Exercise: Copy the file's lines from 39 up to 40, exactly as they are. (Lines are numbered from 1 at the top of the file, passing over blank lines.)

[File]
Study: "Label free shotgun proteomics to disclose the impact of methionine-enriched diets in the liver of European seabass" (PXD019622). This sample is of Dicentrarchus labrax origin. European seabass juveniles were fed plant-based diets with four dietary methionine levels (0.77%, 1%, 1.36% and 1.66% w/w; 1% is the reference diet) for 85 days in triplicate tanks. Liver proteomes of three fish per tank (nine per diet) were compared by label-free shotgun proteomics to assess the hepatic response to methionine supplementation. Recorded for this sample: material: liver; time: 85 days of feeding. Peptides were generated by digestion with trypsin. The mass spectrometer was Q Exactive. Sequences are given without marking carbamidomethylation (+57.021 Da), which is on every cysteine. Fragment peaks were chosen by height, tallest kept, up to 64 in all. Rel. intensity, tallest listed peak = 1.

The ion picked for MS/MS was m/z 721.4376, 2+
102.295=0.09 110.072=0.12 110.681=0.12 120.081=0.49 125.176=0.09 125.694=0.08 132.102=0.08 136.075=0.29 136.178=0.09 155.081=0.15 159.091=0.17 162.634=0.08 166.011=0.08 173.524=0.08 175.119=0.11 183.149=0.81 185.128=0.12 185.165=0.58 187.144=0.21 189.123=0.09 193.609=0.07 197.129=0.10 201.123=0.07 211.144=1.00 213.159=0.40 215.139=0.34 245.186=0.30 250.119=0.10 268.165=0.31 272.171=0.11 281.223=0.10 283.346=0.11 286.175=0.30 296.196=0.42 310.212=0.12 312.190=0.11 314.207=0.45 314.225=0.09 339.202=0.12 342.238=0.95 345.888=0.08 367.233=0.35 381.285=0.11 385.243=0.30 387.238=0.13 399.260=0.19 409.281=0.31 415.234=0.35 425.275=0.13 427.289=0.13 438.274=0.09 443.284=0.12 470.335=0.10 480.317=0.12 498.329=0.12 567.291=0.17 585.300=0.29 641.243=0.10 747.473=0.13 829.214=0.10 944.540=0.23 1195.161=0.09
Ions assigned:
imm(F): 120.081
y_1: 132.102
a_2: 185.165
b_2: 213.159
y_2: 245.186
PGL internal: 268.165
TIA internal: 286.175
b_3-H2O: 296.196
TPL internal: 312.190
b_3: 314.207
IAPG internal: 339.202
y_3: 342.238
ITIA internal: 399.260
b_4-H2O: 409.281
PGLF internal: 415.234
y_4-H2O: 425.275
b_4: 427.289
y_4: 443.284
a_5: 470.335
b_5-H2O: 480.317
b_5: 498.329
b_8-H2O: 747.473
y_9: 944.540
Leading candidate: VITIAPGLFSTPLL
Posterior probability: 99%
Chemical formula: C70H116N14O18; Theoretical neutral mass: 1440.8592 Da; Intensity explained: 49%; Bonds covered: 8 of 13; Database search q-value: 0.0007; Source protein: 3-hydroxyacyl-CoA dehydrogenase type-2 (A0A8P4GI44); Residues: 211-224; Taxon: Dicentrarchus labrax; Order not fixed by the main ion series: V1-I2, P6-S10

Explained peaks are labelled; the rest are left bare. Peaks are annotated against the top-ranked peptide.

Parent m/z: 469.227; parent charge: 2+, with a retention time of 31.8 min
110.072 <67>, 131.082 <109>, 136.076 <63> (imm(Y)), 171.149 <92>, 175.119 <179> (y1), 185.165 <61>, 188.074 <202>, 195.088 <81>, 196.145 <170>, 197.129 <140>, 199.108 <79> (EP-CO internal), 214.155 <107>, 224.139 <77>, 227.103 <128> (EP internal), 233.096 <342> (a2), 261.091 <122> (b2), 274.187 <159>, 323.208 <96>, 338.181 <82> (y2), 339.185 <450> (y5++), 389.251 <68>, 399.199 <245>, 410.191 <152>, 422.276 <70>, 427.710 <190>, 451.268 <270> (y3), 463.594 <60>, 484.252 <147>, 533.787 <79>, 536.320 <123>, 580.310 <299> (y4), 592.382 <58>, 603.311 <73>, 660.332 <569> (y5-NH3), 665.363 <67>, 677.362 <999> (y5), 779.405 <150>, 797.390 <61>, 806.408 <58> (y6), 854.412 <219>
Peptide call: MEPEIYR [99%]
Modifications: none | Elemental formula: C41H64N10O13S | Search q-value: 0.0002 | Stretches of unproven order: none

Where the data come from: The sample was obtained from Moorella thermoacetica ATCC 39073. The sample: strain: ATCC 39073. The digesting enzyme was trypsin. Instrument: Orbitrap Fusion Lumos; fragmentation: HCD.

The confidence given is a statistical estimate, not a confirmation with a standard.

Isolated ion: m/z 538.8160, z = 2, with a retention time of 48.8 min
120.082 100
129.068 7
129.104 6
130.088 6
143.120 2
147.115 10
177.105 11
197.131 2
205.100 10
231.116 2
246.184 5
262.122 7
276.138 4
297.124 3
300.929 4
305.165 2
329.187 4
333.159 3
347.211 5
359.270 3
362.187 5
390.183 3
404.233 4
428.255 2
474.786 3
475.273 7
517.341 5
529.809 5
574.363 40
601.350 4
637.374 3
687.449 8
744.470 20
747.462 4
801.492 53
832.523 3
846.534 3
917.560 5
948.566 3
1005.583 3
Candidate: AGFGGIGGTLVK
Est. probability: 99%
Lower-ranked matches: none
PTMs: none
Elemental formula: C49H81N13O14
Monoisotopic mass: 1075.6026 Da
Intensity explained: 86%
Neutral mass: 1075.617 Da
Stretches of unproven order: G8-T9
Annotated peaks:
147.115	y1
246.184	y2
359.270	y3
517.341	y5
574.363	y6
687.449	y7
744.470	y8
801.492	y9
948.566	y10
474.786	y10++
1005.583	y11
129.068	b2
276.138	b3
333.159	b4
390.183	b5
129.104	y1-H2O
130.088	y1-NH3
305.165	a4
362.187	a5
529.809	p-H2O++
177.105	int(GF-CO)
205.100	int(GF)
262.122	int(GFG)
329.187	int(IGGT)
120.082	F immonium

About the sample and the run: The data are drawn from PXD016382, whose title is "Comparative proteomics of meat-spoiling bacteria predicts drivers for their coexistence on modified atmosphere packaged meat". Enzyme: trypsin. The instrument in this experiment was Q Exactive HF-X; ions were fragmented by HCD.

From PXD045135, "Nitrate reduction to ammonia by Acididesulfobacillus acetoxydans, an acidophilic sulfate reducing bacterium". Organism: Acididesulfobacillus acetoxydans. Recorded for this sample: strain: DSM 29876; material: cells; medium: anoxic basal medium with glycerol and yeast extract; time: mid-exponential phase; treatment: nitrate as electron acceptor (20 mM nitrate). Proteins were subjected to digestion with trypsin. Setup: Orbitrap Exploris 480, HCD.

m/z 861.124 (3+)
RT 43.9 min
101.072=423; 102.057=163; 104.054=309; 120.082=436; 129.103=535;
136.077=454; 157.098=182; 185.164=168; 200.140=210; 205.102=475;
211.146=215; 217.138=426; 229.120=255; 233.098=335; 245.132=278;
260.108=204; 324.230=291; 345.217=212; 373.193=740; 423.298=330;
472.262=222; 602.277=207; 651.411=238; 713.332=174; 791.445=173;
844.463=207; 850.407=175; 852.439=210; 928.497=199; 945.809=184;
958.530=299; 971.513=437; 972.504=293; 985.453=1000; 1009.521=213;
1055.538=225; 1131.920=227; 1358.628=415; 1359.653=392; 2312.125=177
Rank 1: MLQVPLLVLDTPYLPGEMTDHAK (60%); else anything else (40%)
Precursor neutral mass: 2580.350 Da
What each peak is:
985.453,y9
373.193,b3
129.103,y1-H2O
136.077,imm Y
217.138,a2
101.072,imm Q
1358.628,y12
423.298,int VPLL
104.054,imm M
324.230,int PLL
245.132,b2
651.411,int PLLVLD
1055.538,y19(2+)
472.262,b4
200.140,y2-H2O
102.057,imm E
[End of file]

120.082 100
129.068 7